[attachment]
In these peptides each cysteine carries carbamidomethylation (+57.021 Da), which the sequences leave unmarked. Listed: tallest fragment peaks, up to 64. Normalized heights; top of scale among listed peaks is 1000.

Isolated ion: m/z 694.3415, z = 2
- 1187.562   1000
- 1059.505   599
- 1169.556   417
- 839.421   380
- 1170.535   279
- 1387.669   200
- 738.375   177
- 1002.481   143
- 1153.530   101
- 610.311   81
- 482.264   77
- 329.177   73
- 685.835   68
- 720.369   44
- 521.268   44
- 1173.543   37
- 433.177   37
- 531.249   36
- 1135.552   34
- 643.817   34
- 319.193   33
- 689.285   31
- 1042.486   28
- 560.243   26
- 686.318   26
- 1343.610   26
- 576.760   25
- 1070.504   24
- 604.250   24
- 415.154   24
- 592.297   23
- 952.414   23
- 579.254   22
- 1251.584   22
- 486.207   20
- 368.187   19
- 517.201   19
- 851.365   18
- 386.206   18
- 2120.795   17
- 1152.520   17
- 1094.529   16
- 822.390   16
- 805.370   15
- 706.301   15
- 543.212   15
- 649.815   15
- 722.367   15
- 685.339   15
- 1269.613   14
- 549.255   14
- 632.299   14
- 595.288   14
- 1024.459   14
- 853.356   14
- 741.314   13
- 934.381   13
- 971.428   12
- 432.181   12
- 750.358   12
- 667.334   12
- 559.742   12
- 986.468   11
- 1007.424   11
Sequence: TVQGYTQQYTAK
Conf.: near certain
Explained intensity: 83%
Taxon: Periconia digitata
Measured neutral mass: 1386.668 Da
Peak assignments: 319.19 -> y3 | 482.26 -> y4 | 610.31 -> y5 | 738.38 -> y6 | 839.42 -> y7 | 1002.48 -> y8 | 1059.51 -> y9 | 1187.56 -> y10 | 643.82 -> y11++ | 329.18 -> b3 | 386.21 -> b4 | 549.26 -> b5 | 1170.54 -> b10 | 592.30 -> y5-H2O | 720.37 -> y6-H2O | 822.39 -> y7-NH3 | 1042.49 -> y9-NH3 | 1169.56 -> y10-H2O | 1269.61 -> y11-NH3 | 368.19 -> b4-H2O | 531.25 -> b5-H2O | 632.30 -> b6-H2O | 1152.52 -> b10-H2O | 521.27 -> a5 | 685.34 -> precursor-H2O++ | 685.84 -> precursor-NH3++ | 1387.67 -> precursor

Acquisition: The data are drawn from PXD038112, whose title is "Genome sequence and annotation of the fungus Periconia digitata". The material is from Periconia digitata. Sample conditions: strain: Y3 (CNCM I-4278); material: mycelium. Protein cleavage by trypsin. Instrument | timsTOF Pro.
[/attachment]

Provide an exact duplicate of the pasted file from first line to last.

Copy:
In these peptides each cysteine carries carbamidomethylation (+57.021 Da), which the sequences leave unmarked. Listed: tallest fragment peaks, up to 64. Normalized heights; top of scale among listed peaks is 1000.

Isolated ion: m/z 694.3415, z = 2
- 1187.562   1000
- 1059.505   599
- 1169.556   417
- 839.421   380
- 1170.535   279
- 1387.669   200
- 738.375   177
- 1002.481   143
- 1153.530   101
- 610.311   81
- 482.264   77
- 329.177   73
- 685.835   68
- 720.369   44
- 521.268   44
- 1173.543   37
- 433.177   37
- 531.249   36
- 1135.552   34
- 643.817   34
- 319.193   33
- 689.285   31
- 1042.486   28
- 560.243   26
- 686.318   26
- 1343.610   26
- 576.760   25
- 1070.504   24
- 604.250   24
- 415.154   24
- 592.297   23
- 952.414   23
- 579.254   22
- 1251.584   22
- 486.207   20
- 368.187   19
- 517.201   19
- 851.365   18
- 386.206   18
- 2120.795   17
- 1152.520   17
- 1094.529   16
- 822.390   16
- 805.370   15
- 706.301   15
- 543.212   15
- 649.815   15
- 722.367   15
- 685.339   15
- 1269.613   14
- 549.255   14
- 632.299   14
- 595.288   14
- 1024.459   14
- 853.356   14
- 741.314   13
- 934.381   13
- 971.428   12
- 432.181   12
- 750.358   12
- 667.334   12
- 559.742   12
- 986.468   11
- 1007.424   11
Sequence: TVQGYTQQYTAK
Conf.: near certain
Explained intensity: 83%
Taxon: Periconia digitata
Measured neutral mass: 1386.668 Da
Peak assignments: 319.19 -> y3 | 482.26 -> y4 | 610.31 -> y5 | 738.38 -> y6 | 839.42 -> y7 | 1002.48 -> y8 | 1059.51 -> y9 | 1187.56 -> y10 | 643.82 -> y11++ | 329.18 -> b3 | 386.21 -> b4 | 549.26 -> b5 | 1170.54 -> b10 | 592.30 -> y5-H2O | 720.37 -> y6-H2O | 822.39 -> y7-NH3 | 1042.49 -> y9-NH3 | 1169.56 -> y10-H2O | 1269.61 -> y11-NH3 | 368.19 -> b4-H2O | 531.25 -> b5-H2O | 632.30 -> b6-H2O | 1152.52 -> b10-H2O | 521.27 -> a5 | 685.34 -> precursor-H2O++ | 685.84 -> precursor-NH3++ | 1387.67 -> precursor

Acquisition: The data are drawn from PXD038112, whose title is "Genome sequence and annotation of the fungus Periconia digitata". The material is from Periconia digitata. Sample conditions: strain: Y3 (CNCM I-4278); material: mycelium. Protein cleavage by trypsin. Instrument | timsTOF Pro.